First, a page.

Charles Murray Speaks at Harvard Without Incident
“The audience was attentive, or at least quiet.”
This is newsworthy because of the hostility that Murray was met with at Middlebury College earlier this year.
Murray described the scene at Harvard in an article at the Weekly Standard:
Harvard Shows How It Should Be Done
I was apprehensive as I flew to Boston on Wednesday. Protests were being organized for the lecture I was to give at Harvard that evening, and the intel made me think that another Middlebury might be in the works. Many of Harvard’s undergraduates are infected by the same virus that’s been going around elsewhere (“There’s no right to free speech for evil people, and we know who’s evil.”) And there were the guys in ski masks to worry about. Surely Antifa and Black Bloc have flourishing chapters in a place like Cambridge.
Getting beaten up wasn’t a concern. At Middlebury, Professor Allison Stanger did get beaten up, badly, as we struggled to get to the car, and that did not go unnoticed by college administrators. Since then, every campus I have visited has made sure that I got lots of police protection. But I did think it was likely that the students would be chanting and wouldn’t stop, fire alarms would be set off, and I wouldn’t be able to speak.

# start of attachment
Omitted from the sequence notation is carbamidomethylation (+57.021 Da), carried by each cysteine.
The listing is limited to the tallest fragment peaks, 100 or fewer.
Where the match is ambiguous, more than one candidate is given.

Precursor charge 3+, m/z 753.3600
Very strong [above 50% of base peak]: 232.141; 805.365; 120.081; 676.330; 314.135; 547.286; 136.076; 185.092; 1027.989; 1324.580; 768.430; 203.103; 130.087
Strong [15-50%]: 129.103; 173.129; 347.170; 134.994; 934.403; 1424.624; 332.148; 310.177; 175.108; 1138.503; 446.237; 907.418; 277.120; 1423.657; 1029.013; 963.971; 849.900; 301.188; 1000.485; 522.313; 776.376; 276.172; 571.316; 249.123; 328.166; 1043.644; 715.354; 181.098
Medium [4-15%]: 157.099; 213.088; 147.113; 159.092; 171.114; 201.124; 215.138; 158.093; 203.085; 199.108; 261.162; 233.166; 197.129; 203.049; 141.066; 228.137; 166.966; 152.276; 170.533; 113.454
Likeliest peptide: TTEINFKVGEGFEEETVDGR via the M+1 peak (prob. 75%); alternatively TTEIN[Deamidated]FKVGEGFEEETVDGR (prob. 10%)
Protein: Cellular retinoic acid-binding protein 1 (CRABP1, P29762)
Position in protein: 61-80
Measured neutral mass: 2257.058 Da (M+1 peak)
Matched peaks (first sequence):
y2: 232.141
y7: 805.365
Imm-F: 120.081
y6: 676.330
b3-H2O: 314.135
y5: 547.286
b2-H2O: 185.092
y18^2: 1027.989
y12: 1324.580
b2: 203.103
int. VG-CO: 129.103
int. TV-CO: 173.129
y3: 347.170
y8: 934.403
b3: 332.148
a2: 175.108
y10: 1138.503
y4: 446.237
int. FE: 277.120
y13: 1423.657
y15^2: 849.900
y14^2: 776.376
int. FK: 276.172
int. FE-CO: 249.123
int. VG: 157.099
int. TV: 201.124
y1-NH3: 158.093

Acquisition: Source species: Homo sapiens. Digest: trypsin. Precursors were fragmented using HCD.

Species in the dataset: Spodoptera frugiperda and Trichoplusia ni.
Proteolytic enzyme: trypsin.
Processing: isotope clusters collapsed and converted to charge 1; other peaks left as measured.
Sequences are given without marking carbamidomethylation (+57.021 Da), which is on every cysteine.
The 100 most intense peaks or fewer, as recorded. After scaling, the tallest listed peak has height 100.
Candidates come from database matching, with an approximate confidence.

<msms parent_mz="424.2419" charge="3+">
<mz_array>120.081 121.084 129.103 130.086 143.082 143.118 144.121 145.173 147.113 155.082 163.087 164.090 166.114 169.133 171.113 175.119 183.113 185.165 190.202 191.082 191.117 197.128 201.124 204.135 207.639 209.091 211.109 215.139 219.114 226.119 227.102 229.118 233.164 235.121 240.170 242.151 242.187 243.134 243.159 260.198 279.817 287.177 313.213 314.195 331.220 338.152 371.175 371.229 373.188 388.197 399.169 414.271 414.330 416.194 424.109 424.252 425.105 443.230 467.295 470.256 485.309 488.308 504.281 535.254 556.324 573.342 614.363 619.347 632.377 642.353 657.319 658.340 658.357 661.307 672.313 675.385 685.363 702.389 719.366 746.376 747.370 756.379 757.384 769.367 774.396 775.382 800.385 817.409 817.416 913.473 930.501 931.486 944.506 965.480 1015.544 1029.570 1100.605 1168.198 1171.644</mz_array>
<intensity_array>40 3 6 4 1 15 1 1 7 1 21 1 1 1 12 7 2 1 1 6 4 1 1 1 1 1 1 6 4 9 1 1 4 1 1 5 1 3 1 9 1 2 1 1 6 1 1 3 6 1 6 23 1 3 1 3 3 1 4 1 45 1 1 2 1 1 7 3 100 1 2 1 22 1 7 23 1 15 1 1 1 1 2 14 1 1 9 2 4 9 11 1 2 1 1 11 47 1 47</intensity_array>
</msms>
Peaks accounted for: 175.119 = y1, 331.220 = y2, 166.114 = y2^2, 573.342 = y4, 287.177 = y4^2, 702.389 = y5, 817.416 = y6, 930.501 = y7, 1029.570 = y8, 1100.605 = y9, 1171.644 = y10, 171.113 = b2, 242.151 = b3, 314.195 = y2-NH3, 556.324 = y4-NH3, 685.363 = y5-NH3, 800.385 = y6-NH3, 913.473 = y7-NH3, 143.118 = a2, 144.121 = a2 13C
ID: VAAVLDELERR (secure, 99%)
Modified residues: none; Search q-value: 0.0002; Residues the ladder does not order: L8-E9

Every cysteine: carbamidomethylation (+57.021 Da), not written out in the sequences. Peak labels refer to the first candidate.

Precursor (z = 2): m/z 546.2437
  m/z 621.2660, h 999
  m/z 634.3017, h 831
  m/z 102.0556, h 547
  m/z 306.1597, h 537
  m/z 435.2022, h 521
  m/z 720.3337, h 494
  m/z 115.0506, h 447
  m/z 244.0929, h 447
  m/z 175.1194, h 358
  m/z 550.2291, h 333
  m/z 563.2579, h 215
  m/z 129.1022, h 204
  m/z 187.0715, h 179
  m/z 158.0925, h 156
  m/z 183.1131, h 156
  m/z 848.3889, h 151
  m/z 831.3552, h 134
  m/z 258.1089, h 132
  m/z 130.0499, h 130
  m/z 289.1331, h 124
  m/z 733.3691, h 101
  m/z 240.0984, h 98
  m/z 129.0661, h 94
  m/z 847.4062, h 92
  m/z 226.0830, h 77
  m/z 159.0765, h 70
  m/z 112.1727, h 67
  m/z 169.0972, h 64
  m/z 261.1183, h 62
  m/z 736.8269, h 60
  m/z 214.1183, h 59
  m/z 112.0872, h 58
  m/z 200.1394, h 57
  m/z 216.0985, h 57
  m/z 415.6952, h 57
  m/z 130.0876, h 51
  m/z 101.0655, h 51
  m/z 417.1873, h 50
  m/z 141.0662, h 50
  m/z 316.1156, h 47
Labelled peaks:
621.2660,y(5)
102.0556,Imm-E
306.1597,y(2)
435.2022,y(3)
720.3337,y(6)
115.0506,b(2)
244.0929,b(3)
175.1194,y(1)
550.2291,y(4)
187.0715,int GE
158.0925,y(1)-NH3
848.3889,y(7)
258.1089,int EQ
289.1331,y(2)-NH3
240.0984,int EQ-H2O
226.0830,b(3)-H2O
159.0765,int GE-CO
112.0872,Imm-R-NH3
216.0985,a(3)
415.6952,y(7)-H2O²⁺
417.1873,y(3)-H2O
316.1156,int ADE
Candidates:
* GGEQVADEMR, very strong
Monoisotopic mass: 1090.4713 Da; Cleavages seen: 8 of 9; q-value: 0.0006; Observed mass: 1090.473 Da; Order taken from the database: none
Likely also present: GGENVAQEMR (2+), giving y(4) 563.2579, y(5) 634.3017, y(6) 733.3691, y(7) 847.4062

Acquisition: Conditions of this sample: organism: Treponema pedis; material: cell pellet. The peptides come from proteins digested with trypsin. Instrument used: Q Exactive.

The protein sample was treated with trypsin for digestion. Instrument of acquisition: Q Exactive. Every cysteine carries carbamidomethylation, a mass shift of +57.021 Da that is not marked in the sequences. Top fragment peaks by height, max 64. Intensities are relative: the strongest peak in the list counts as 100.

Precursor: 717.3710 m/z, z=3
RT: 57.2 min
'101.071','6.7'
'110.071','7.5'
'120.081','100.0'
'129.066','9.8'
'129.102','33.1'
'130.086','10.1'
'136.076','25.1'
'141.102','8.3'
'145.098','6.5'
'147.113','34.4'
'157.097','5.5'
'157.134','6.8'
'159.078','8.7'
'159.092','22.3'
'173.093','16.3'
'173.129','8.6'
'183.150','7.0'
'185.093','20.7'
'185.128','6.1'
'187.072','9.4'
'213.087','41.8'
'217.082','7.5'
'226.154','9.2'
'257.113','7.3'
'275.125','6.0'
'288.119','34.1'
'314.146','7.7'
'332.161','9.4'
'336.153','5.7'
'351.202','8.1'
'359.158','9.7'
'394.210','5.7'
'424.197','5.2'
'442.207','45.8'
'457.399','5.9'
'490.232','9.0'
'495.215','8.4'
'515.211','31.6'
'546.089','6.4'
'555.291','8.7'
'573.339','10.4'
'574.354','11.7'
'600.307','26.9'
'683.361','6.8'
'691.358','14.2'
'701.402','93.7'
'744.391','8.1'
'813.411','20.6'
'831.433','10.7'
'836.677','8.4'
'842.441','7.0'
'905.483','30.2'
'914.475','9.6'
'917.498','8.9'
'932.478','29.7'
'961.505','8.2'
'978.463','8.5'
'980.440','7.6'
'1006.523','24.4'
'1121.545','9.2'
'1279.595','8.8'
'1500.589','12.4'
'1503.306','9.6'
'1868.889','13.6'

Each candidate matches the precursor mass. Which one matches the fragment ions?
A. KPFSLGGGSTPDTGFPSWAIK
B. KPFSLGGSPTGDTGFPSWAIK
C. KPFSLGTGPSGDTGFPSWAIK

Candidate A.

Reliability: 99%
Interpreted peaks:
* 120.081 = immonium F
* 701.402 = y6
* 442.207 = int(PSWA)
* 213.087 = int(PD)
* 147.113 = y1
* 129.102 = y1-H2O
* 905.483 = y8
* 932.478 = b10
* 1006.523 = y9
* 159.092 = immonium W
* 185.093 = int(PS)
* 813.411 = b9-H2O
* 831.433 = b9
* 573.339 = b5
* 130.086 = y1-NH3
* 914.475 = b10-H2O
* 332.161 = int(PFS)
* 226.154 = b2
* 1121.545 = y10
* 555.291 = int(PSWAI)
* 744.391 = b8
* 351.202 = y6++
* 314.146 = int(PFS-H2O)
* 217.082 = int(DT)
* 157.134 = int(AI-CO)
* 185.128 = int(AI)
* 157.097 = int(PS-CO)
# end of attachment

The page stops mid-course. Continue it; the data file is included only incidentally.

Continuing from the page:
For that to have happened at Harvard would have been a disaster. If a nerdy, inoffensive speaker like me, lecturing on themes from Coming Apart (not a controversial book), could be shouted down at Harvard, we would be faced with a scary new normal. If not even Harvard, with all its resources, would protect free speech against the mob, then why would less exalted institutions be expected to do so? If a small minority of students gets to decide who is allowed to speak even at Harvard, what institution would hold the line?
But happily, my lecture went off without a hitch. The audience was attentive, or at least quiet. About ten minutes in, a dozen students, a few holding signs, got up and left, but they made no attempt to disrupt the lecture. There was half an hour of Q&A, with no holds barred on the questions I was asked and no holding back on my answers—just as a Q&A should be.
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Harvard was under strict scrutiny. They knew what would happen if they let the kids run wild, so they laid down the law. Rational self interest.
I was at university during the anti Vietnam war protest. At times those protests turned violent and more than once I was on the receiving end of a national guardsman’s night stick.
In the midst of this environment, Bob Hope came to campus for a performance. His pro-troop stance motivated some performers to pull out of his USO tours or refuse to appear with him on stage anywhere.
We shed our ripped army surplus wear to put on our best, or at least the best we had, to attend his performance. Outside of a couple of boos, the performance went on without incident before and after. In my group, we all thought it was a thoroughly enjoyable performanzw.